Grant Thornton fined nearly £2m for failures in Conviviality audit
Accountancy giant Grant Thornton has been fined £1.95 million by the industry watchdog for “firm-wide” failures in its auditing of collapsed Bargain Booze owner Conviviality.
The Financial Reporting Council (FRC) said Grant Thornton had admitted breaching “very important” ethical standards and requirements between 2014 and 2017 to ensure the independence of its audit.
The FRC said the failures were “repeated and prolonged” and saw “numerous breaches”.
The watchdog has also reprimanded former Grant Thornton senior manager Natasha Toy and the firm’s former audit engagement partner Kevin Engel.
It comes after the FRC said earlier this week that Grant Thornton and other accounting giants must build a Chinese wall between their audit arm and the rest of the consulting business after a series of accountancy scandals.
A raft of high-profile company administrations in recent years have exposed audit failures across the industry.
Conviviality went bust in 2018 after a string of profit warnings and the discovery of a £30 million tax bill.
The FRC said Grant Thornton was initially slapped with a £3 million fine, but that this was discounted to £1.95 million for admissions and early settlement.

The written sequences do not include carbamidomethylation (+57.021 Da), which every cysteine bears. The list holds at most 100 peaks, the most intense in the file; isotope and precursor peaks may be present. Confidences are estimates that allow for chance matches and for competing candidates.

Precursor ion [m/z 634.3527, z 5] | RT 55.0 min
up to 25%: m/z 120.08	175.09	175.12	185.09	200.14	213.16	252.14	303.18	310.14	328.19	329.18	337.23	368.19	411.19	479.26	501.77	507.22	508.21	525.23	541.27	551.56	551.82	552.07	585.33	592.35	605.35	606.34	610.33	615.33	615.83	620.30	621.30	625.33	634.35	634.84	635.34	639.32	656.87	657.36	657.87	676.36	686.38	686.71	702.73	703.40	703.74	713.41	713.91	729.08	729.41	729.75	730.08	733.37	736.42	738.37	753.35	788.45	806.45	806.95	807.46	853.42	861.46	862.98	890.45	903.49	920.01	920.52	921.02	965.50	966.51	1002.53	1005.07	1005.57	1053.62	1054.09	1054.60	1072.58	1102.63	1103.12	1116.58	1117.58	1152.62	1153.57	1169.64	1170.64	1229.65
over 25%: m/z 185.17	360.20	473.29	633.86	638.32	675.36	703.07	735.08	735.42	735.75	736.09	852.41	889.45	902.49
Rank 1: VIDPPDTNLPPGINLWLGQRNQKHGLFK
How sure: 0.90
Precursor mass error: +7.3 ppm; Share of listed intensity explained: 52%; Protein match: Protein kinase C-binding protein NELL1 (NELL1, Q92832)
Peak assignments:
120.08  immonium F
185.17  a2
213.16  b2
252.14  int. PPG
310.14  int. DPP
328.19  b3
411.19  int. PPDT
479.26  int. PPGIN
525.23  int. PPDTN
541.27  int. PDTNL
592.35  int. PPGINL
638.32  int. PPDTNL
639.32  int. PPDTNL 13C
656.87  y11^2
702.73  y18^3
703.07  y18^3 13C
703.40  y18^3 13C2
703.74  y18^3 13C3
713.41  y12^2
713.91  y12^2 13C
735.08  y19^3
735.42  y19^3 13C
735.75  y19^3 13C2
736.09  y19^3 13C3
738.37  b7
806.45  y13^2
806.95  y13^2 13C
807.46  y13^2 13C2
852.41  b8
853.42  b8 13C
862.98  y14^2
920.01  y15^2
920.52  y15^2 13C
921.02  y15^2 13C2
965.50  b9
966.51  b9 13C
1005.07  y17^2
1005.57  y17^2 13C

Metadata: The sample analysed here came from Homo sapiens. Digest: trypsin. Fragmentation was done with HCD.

It added that Grant Thornton acknowledged its failings and had co-operated with the probe.
Claudia Mortimore, deputy executive counsel at the FRC, said: “In this case, there were firm-wide failures over a number of years which not only led to numerous breaches of such requirements on individual audits, but also the real risk of more such breaches which have not been, and will never be, reported or identified.
“The sanctions in this matter not only send a clear message as to how seriously the FRC views such failures but are also focused on ensuring that there is no repetition and the causes of the failures are effectively addressed at their roots.”
The FRC said Grant Thornton’s policies and procedures designed to ensure compliance were defective and were not properly carried our or monitored, while it also failed to adequately resource its ethics team.
Grant Thornton seconded Ms Toy – who was initially part of the audit team assigned to the audit – to the company to assist with the preparation of its year-end financial statements.
“This was contrary to requirements of standards designed to preserve the independence and objectivity of audit, given the threats to the firm’s independence such circumstances posed,” the FRC said.
Ms Toy then sought to remove a four-and-a-half hour time entry she had originally recorded on the audit file to conceal evidence of her involvement in both the audit and the preparation of the company’s accounts, the FRC said.